May is American Stroke Month, dedicated to helping others learn the signs of a stroke. Less than 10% of those recently surveyed could identify F.A.S.T., the acronym for the most common warning signs of a stroke.
- F – Face Drooping. Is one side of the face drooping or numb? Is the person able to smile?
- A – Arm Weakness. Is one arm numb or weak? Can the person raise both arms or does one begin to fall downwards?
- S – Speech Difficulties. Are they unable to speak or difficult to understand? Is their speech slurred? Can they repeat a sentence correctly?
- T – Time to call 911. If the person shows any of these symptoms, even if they seem to be clearing up, get them to the hospital right away. Time is critical!
Other signs of a stroke include:
- A sudden severe headache with no cause.
- Sudden loss of balance or coordination.
- Trouble seeing in one or both eyes or blurred vision.
- Sudden confusion or trouble understanding what is said to them.
- Unable to walk or dizziness.
What can increase your risk of having a stroke?
- High blood pressure is the most common risk factor. Blood pressure is high if it is always at or above 140/90.
- Those who have diabetes.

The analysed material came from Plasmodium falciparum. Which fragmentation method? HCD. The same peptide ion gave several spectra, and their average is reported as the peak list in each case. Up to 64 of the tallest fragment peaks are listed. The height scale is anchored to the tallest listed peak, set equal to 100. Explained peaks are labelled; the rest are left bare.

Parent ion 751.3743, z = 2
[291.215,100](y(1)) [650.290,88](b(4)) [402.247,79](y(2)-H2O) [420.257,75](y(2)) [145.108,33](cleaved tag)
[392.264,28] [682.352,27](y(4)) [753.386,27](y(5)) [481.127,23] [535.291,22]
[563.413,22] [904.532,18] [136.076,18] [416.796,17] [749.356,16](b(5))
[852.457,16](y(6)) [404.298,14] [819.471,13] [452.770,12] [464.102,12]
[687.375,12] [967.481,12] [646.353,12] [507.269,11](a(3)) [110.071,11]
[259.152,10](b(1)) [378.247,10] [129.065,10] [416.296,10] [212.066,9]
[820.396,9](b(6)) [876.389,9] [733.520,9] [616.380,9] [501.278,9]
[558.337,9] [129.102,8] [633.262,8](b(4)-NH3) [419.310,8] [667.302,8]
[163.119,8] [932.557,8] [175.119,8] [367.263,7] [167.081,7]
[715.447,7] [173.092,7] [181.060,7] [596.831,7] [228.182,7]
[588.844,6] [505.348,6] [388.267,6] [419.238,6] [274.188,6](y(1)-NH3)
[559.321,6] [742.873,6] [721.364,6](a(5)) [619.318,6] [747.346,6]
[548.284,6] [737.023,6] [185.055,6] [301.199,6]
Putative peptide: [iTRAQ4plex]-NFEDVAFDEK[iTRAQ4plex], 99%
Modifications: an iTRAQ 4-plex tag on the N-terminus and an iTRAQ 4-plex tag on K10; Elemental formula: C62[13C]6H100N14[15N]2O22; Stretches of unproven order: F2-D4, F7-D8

- Age and gender. The risk increases as you age. When younger, men are more likely to have strokes, however, women are more likely to die from them.
- Family history. If you have already had one you are at risk of having another one. A family history of strokes also puts you at risk for having a stroke.
- Smoking can damage blood vessels, resulting in less oxygen reaching body tissues.
Other risk factors include alcohol and illegal drug use, certain diseases and also lack of physical activity. An unhealthy diet, especially one that leads to being overweight or obese increases your risk of stroke.
This month, during American Stroke Awareness Month, learn the symptoms of strokes. Have a check up with your health provider and find out ways that you can increase your heart health and decrease your risk of strokes.